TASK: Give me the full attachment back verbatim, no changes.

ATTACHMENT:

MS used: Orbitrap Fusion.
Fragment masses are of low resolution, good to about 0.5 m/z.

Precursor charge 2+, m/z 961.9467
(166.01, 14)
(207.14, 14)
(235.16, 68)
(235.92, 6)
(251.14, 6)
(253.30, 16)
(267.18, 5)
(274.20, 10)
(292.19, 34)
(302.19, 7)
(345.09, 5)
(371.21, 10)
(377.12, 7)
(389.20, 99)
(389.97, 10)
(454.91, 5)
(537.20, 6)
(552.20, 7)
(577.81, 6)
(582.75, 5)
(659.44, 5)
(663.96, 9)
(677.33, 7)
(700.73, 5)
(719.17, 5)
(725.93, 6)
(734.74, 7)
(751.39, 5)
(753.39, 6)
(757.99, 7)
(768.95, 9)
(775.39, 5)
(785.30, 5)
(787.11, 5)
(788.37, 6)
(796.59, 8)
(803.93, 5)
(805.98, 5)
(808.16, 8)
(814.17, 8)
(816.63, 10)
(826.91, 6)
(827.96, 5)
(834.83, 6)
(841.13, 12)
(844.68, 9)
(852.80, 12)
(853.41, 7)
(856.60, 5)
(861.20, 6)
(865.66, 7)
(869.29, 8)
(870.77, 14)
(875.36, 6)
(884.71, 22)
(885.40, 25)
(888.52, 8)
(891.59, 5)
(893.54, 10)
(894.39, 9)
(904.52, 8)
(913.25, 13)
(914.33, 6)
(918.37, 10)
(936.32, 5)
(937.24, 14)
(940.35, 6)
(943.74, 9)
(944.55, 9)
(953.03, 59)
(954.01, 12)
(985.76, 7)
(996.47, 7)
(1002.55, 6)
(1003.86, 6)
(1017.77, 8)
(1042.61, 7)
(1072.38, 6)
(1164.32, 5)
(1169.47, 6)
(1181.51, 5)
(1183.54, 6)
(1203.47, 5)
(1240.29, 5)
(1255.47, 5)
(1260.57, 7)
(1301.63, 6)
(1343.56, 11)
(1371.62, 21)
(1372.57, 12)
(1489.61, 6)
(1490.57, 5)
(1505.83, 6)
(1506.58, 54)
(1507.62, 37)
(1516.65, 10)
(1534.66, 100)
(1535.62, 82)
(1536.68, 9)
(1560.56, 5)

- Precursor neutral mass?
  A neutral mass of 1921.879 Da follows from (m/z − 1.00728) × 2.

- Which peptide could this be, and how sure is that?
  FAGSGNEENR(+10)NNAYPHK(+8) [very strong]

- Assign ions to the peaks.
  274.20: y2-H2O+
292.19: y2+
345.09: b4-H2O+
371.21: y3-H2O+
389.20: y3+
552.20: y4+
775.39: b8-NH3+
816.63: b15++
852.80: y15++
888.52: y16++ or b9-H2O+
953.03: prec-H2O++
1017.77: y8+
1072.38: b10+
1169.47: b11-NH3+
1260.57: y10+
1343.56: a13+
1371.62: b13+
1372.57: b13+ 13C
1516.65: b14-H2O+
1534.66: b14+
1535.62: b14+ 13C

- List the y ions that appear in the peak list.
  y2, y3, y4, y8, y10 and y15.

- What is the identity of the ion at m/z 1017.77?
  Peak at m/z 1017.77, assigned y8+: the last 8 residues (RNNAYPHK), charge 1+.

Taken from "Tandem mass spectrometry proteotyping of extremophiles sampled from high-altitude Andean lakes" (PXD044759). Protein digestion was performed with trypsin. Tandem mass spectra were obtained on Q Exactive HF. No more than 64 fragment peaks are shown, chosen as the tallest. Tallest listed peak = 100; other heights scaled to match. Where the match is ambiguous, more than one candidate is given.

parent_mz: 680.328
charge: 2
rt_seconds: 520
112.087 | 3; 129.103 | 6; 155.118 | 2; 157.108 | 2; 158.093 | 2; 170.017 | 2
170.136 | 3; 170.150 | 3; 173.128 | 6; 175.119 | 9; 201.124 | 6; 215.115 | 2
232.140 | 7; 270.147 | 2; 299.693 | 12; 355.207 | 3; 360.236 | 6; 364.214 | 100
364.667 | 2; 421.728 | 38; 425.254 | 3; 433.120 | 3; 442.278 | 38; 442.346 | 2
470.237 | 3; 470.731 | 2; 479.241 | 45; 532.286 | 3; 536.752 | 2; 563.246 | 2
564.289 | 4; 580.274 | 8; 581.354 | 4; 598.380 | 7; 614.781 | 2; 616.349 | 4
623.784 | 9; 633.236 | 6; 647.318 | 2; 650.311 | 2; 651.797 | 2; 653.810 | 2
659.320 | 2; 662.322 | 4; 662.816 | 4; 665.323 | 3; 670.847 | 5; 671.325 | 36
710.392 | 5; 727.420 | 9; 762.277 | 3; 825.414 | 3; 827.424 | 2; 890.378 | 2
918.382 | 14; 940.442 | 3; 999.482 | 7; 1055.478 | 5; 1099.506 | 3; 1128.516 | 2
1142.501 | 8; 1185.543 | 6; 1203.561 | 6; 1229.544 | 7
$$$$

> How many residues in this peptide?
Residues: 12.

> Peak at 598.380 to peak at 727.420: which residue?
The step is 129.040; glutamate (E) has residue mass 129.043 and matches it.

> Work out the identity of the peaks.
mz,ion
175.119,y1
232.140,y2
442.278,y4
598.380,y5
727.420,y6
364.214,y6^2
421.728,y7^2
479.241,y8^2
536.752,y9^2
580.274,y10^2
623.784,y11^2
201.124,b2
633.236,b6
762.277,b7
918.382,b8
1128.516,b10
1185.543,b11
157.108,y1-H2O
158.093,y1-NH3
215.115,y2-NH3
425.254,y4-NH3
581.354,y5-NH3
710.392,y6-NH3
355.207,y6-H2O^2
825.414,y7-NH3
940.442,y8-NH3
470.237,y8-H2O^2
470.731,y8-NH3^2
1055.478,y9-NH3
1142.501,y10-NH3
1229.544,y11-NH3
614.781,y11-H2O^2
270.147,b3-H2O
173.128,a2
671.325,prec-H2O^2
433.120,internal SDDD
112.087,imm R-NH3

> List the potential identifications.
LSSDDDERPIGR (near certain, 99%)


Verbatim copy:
MS used: Orbitrap Fusion.
Fragment masses are of low resolution, good to about 0.5 m/z.

Precursor charge 2+, m/z 961.9467
(166.01, 14)
(207.14, 14)
(235.16, 68)
(235.92, 6)
(251.14, 6)
(253.30, 16)
(267.18, 5)
(274.20, 10)
(292.19, 34)
(302.19, 7)
(345.09, 5)
(371.21, 10)
(377.12, 7)
(389.20, 99)
(389.97, 10)
(454.91, 5)
(537.20, 6)
(552.20, 7)
(577.81, 6)
(582.75, 5)
(659.44, 5)
(663.96, 9)
(677.33, 7)
(700.73, 5)
(719.17, 5)
(725.93, 6)
(734.74, 7)
(751.39, 5)
(753.39, 6)
(757.99, 7)
(768.95, 9)
(775.39, 5)
(785.30, 5)
(787.11, 5)
(788.37, 6)
(796.59, 8)
(803.93, 5)
(805.98, 5)
(808.16, 8)
(814.17, 8)
(816.63, 10)
(826.91, 6)
(827.96, 5)
(834.83, 6)
(841.13, 12)
(844.68, 9)
(852.80, 12)
(853.41, 7)
(856.60, 5)
(861.20, 6)
(865.66, 7)
(869.29, 8)
(870.77, 14)
(875.36, 6)
(884.71, 22)
(885.40, 25)
(888.52, 8)
(891.59, 5)
(893.54, 10)
(894.39, 9)
(904.52, 8)
(913.25, 13)
(914.33, 6)
(918.37, 10)
(936.32, 5)
(937.24, 14)
(940.35, 6)
(943.74, 9)
(944.55, 9)
(953.03, 59)
(954.01, 12)
(985.76, 7)
(996.47, 7)
(1002.55, 6)
(1003.86, 6)
(1017.77, 8)
(1042.61, 7)
(1072.38, 6)
(1164.32, 5)
(1169.47, 6)
(1181.51, 5)
(1183.54, 6)
(1203.47, 5)
(1240.29, 5)
(1255.47, 5)
(1260.57, 7)
(1301.63, 6)
(1343.56, 11)
(1371.62, 21)
(1372.57, 12)
(1489.61, 6)
(1490.57, 5)
(1505.83, 6)
(1506.58, 54)
(1507.62, 37)
(1516.65, 10)
(1534.66, 100)
(1535.62, 82)
(1536.68, 9)
(1560.56, 5)

- Precursor neutral mass?
  A neutral mass of 1921.879 Da follows from (m/z − 1.00728) × 2.

- Which peptide could this be, and how sure is that?
  FAGSGNEENR(+10)NNAYPHK(+8) [very strong]

- Assign ions to the peaks.
  274.20: y2-H2O+
292.19: y2+
345.09: b4-H2O+
371.21: y3-H2O+
389.20: y3+
552.20: y4+
775.39: b8-NH3+
816.63: b15++
852.80: y15++
888.52: y16++ or b9-H2O+
953.03: prec-H2O++
1017.77: y8+
1072.38: b10+
1169.47: b11-NH3+
1260.57: y10+
1343.56: a13+
1371.62: b13+
1372.57: b13+ 13C
1516.65: b14-H2O+
1534.66: b14+
1535.62: b14+ 13C

- List the y ions that appear in the peak list.
  y2, y3, y4, y8, y10 and y15.

- What is the identity of the ion at m/z 1017.77?
  Peak at m/z 1017.77, assigned y8+: the last 8 residues (RNNAYPHK), charge 1+.

Taken from "Tandem mass spectrometry proteotyping of extremophiles sampled from high-altitude Andean lakes" (PXD044759). Protein digestion was performed with trypsin. Tandem mass spectra were obtained on Q Exactive HF. No more than 64 fragment peaks are shown, chosen as the tallest. Tallest listed peak = 100; other heights scaled to match. Where the match is ambiguous, more than one candidate is given.

parent_mz: 680.328
charge: 2
rt_seconds: 520
112.087 | 3; 129.103 | 6; 155.118 | 2; 157.108 | 2; 158.093 | 2; 170.017 | 2
170.136 | 3; 170.150 | 3; 173.128 | 6; 175.119 | 9; 201.124 | 6; 215.115 | 2
232.140 | 7; 270.147 | 2; 299.693 | 12; 355.207 | 3; 360.236 | 6; 364.214 | 100
364.667 | 2; 421.728 | 38; 425.254 | 3; 433.120 | 3; 442.278 | 38; 442.346 | 2
470.237 | 3; 470.731 | 2; 479.241 | 45; 532.286 | 3; 536.752 | 2; 563.246 | 2
564.289 | 4; 580.274 | 8; 581.354 | 4; 598.380 | 7; 614.781 | 2; 616.349 | 4
623.784 | 9; 633.236 | 6; 647.318 | 2; 650.311 | 2; 651.797 | 2; 653.810 | 2
659.320 | 2; 662.322 | 4; 662.816 | 4; 665.323 | 3; 670.847 | 5; 671.325 | 36
710.392 | 5; 727.420 | 9; 762.277 | 3; 825.414 | 3; 827.424 | 2; 890.378 | 2
918.382 | 14; 940.442 | 3; 999.482 | 7; 1055.478 | 5; 1099.506 | 3; 1128.516 | 2
1142.501 | 8; 1185.543 | 6; 1203.561 | 6; 1229.544 | 7
$$$$

> How many residues in this peptide?
Residues: 12.

> Peak at 598.380 to peak at 727.420: which residue?
The step is 129.040; glutamate (E) has residue mass 129.043 and matches it.

> Work out the identity of the peaks.
mz,ion
175.119,y1
232.140,y2
442.278,y4
598.380,y5
727.420,y6
364.214,y6^2
421.728,y7^2
479.241,y8^2
536.752,y9^2
580.274,y10^2
623.784,y11^2
201.124,b2
633.236,b6
762.277,b7
918.382,b8
1128.516,b10
1185.543,b11
157.108,y1-H2O
158.093,y1-NH3
215.115,y2-NH3
425.254,y4-NH3
581.354,y5-NH3
710.392,y6-NH3
355.207,y6-H2O^2
825.414,y7-NH3
940.442,y8-NH3
470.237,y8-H2O^2
470.731,y8-NH3^2
1055.478,y9-NH3
1142.501,y10-NH3
1229.544,y11-NH3
614.781,y11-H2O^2
270.147,b3-H2O
173.128,a2
671.325,prec-H2O^2
433.120,internal SDDD
112.087,imm R-NH3

> List the potential identifications.
LSSDDDERPIGR (near certain, 99%)